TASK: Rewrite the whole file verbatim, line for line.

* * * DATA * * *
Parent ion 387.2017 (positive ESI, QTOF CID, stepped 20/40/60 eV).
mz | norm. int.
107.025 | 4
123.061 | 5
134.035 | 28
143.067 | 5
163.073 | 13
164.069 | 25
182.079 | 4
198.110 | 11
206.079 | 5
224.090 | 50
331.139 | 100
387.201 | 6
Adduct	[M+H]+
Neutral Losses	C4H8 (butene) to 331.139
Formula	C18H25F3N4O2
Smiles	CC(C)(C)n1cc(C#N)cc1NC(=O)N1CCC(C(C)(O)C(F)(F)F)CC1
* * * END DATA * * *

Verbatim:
Parent ion 387.2017 (positive ESI, QTOF CID, stepped 20/40/60 eV).
mz | norm. int.
107.025 | 4
123.061 | 5
134.035 | 28
143.067 | 5
163.073 | 13
164.069 | 25
182.079 | 4
198.110 | 11
206.079 | 5
224.090 | 50
331.139 | 100
387.201 | 6
Adduct	[M+H]+
Neutral Losses	C4H8 (butene) to 331.139
Formula	C18H25F3N4O2
Smiles	CC(C)(C)n1cc(C#N)cc1NC(=O)N1CCC(C(C)(O)C(F)(F)F)CC1